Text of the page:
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There are two necessities for those seeking rest and relaxation on Nantucket Island during the summer months: a well-stuffed billfold and a generous amount of patience.

It is a quaint place, this island 30 miles off the Massachusetts coast, and there is plenty to do. Cobblestone streets are lined with houses built when George Washington was a tyke. The "downtown" area is filled with gift shops, restaurants, clothing stores and art galleries.

There is a nine-hole public golf course and public tennis courts. There are 80 miles of generally clean shore line, numerous public beaches and enough untouched grassland and cranberry bogs to distract one's attention from the condominium developments that are blemishing the landscape.


But quaint, these days, comes at a price and attracts a crowd.

Downtown is a feast for window shoppers. A stroll would be more leisurely, however, were sidewalks wider and pedestrians less plentiful. The combination of the two makes for more bodily contact than in the average hockey game.

The problem is exacerbated by an excess of vehicles. Although the round-trip ferry fee for autos is $84, the charge apparently discourages few. Consequently, crossing a downtown street is an adventure, and bicycle riders qualify as the island's bravest inhabitants.

Bicycles are the most thrifty form of transport on the 50-square-mile island. Rental fee is $9 daily for a three-speed bike, $12 for a 10-speed. For the less athletic, mopeds can be had for $25 daily.

Thrift is a necessity, as virtually nothing is inexpensive. Expect to pay anywhere from 25 to 100 percent more for goods, services and meals here than on the mainland.

Dining can be problematic for those on a modest budget. The word "Nantucket" may evoke visions of cozy chowder shacks and sawdust-floored pubs where old salts abound, but -- sadly -- such visions exist in the mind only.

The operative culinary word here is gourmet. Expensive restaurants are as plentiful as seashells. Most of the dining is a la carte, with the average price of an entree about $25. A few consecutive nights of this puts a strain on all but the most Trumpish of budgets.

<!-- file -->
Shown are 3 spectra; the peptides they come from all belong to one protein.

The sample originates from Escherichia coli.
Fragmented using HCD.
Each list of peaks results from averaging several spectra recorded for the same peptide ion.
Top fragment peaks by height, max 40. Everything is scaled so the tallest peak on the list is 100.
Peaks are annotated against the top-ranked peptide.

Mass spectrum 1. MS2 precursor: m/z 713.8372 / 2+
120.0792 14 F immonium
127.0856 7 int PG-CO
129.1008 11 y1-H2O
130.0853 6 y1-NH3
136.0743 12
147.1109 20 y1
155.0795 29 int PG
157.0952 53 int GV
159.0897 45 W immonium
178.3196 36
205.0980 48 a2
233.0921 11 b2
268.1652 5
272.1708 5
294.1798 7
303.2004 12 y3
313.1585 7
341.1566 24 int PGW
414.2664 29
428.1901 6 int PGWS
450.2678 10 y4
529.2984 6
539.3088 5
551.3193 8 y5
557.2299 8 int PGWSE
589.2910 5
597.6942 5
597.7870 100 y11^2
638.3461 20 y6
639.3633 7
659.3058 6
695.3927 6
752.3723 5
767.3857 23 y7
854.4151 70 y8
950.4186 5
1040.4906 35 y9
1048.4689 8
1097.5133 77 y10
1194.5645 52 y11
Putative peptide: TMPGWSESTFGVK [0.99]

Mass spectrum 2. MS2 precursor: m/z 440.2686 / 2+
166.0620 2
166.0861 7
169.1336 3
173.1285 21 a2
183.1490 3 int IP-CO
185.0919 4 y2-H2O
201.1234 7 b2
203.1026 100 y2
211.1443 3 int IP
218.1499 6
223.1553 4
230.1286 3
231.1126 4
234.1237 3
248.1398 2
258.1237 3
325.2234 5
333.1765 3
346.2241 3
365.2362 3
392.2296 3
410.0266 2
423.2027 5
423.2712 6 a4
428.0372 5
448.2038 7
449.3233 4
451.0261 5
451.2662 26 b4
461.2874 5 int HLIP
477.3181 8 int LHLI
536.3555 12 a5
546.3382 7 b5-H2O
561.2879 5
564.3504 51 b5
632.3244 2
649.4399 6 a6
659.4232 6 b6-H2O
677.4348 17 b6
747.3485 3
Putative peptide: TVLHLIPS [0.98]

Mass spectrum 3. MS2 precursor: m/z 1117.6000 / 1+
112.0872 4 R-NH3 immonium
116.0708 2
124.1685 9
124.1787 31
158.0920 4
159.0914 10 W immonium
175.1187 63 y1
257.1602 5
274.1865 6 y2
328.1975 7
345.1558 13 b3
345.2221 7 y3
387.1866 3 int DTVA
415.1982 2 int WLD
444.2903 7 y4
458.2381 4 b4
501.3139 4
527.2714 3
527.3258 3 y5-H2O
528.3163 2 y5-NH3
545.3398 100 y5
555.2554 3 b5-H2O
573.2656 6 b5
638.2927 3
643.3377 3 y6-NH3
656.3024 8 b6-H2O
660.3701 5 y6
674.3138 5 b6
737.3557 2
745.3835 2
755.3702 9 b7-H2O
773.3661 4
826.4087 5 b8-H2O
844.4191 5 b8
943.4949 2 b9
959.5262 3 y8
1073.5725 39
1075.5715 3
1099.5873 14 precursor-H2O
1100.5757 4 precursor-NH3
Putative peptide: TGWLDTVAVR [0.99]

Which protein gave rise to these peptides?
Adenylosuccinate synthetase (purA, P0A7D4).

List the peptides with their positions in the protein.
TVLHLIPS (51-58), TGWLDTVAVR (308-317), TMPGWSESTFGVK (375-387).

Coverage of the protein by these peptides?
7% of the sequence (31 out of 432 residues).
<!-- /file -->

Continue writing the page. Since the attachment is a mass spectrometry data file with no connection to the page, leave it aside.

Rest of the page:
An oasis of culinary reason was found at the Quaker House, which -- owing either to the sect's thrift or altruism -- offered four-course dinners from $11 to $17.

There are a multitude of bed-and-breakfast places within walking distance of downtown. Most of them are precious wooden cottages more than a century old. Rooms with private bath run about $90. Coffee and muffins are the standard breakfast fare.

There are two movie houses -- one repertory, one showing first-run Hollywood films (unless, as is sometimes the case, the plane bearing the movie from Boston is grounded by fog). There are two theaters, with the Actors Theatre staging credible versions of familiar plays.

Best bet for the budget-conscious who are intrigued by the history of this once-great whaling port are the walking tours. Guidebooks direct one along maze-like streets lined with wooden cottages and churches, many dating to the 18th century. Notable sights are the Whaling Museum, home to an 18-foot whale jaw, and the Jethro Coffin House, built in 1686.

Peace on Nantucket is most easily found on the beaches. Although some are within walking distance of downtown, the better public ones are a few miles distant. Surfside is three miles from downtown, with bathroom facilities. Madaket, on the west end, also has bathroom facilities. Lifeguards usually are on duty and sometimes are needed; the undertow can be fierce.

Recommended for the adventurous are the unnamed "pocket" beaches dotting the southeastern coast. Accessible only by dirt road, they are clean, sparsely populated and backed by cliffs.

At Nantucket's eastern end is the town of Siasconset, or -- as the natives refer to it -- 'Sconset. Here, 10 miles from downtown, one finds the slower-paced, more idyllic side of Nantucket.

Downtown 'Sconset is a single crossroad, flanked by a Norman Rockwell-ish post office. 'Sconseteers think it a crisis when a resident paints his front door an "unapproved" color. Debates rage over plans to extend the bike path into the town center.

The beach is long, wide and fairly empty. Unfortunately, bathers often are subjected to what locals call "the red tide" -- an influx of reddish seaweed that colors the water and coats whomever ventures into it.

Nantucket is an island of many charms, most of which have been well-publicized. Suffice it to say that the concerns of the locals about overdevelopment and overpopulation are justified.

Perhaps, as one resident suggested, the best time to visit Nantucket is during the Christmas season. Then, the crowds have thinned, a blanket of snow often lies on the cobblestones and the dearth of tourists forces prices to a reasonable level.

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